AS MARKETS TIGHTEN AND builders look for ways to protect their margins, the next few years could prove to be a good time for consultants who can show them how. Clark Ellis certainly thinks so. Ellis is a principal at FMI, a Raleigh, N.C.–based firm that helps builders, building supply companies, and building product manufacturers streamline their operations. After eight years of working with commercial builders, he now leads FMI's new residential construction practice, which he helped launch last September.
Ellis thinks that the time is right to offer what he has learned to the country's top home builders. “Over the last few years, revenue and delivery sides have been more important for home builders, but that's changing,” he says. “Builders who want to preserve their margins will have to pay closer attention to costs.” That includes the costs borne by all of the sub trades.
But before a builder can control these, everyone on the construction team will have to rethink how they work together. Ellis says that helping them learn how to do that is one of the most valuable services he and his team can offer.
FIRST ACT This interest in process improvement dates back to the mid-'90s, when, after a stint playing guitar in bars and nightclubs, Ellis landed a job managing stagehands at the University of North Carolina's Memorial Hall theater in Chapel Hill. He was responsible for sound, lighting, rigging, and stage management for 800 programs per year in Memorial Hall and other venues. “The stage labor business is very similar to construction,” Ellis notes. “You have a crew of people, a structure to build, a deadline, a budget. It's ultra-intense project management.”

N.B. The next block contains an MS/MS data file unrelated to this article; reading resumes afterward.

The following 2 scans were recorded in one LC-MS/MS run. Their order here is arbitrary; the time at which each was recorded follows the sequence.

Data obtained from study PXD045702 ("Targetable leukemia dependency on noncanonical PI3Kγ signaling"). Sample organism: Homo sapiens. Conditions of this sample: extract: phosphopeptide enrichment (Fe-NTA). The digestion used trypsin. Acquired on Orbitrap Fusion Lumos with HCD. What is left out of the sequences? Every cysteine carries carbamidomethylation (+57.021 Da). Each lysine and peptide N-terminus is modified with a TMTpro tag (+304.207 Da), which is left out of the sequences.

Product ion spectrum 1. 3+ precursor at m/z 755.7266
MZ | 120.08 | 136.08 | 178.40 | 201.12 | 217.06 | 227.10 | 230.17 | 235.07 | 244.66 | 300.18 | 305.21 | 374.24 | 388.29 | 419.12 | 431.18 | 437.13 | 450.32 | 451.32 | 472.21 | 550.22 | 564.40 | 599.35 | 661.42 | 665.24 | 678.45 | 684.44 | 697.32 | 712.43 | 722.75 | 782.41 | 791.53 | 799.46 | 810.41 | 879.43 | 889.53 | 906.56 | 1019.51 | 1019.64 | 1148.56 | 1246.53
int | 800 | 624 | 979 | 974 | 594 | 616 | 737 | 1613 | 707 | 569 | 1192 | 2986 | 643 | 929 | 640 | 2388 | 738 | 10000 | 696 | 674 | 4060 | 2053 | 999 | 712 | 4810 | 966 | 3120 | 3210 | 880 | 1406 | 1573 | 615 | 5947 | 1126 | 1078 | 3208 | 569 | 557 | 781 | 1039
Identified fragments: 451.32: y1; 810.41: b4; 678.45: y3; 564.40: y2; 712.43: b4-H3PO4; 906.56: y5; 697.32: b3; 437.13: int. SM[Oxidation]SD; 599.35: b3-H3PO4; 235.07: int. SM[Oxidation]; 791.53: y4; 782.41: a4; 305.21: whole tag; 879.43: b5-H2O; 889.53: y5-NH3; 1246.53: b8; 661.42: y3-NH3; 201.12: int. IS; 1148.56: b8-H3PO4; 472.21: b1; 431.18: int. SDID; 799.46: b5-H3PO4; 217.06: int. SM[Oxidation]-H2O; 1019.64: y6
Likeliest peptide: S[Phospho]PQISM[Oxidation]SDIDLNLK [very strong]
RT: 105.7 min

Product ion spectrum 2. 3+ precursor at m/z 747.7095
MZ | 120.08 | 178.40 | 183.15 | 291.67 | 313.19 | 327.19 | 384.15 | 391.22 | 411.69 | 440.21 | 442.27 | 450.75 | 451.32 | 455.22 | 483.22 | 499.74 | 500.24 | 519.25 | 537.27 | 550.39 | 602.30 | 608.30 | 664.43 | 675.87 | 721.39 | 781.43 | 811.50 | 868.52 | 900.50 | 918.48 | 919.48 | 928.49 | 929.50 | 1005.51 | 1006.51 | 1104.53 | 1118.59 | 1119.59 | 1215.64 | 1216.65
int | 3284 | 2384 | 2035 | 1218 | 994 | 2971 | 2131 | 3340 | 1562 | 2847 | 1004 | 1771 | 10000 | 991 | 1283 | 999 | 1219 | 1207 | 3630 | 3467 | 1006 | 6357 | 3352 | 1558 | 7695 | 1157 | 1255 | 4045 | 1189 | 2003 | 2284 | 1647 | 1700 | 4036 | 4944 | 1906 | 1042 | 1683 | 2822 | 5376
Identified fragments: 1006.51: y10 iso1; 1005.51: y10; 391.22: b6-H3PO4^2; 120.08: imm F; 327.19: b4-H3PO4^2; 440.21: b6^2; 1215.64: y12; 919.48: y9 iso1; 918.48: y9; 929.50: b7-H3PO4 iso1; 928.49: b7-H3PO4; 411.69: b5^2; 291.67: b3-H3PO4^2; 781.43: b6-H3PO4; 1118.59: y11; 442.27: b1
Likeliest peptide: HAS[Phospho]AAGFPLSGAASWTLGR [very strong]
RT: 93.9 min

When he started, there was very little coordination between trades—a legacy of the unionized world of professional theater. “It was very regimented, with electricians, carpenters, and sound technicians all working separately,” says Ellis. That was an inefficient way to run an operation staffed mostly by part-time students. Since the university theater wasn't bound by union rules, Ellis began cross-training everyone he hired in the various trades and required only that experienced people supervise them.
He also set up management training for the student supervisors. “I didn't know what I was doing, but I borrowed some books [and] put together a four-day technical training program and then a management training program,” Ellis says. “By the time I left three years later, we had done such a good job [of] training students that they could do anything that needed to be done.”
The work was rewarding enough that it changed his career path. “It stoked my hunger for management rather than stage,” he recalls. So he signed up for graduate school, earned an MBA, and then went to work at FMI in 1998.
DIALOG COACH Given his background, it's not surprising that Ellis says that creating “collaborative business relationships” between builders and their business partners is one of his specialties. In fact, he sees this as a critical first step to controlling costs, because in a bid environment, it's the trade contractors, not the builders, who have the most detailed knowledge about building costs. “Nearly every builder I talk with thinks that they understand their costs,” he says, “but at what level? The builder knows that the dry-wall package will cost $5,000, but the dry-wall sub doesn't share the details of how he arrived at that figure.”
Ellis says that the only way to overcome this is to bring together traditionally separate trades and functions—from the supplier to the electrical contractor to the drywall company—and help them learn to collaborate in a more detailed way than any of them thought possible. “We try to move people away from the bid environment because it drives a lot of bad behavior,” he says. “If the builder wants to engage subcontractors on a cost-improvement basis, the nature of the business relationship has to be changed.”
This attempt at culture change usually meets a lot of resistance. Overcoming that resistance takes hard numbers, good negotiating skills, and patience. Proving to the builder that it is worth the effort is usually just a matter of showing them the money. “We start by doing a detailed cost analysis that shows the builder how much can be saved,” he says.
Learn more about markets featured in this article: Raleigh, NC.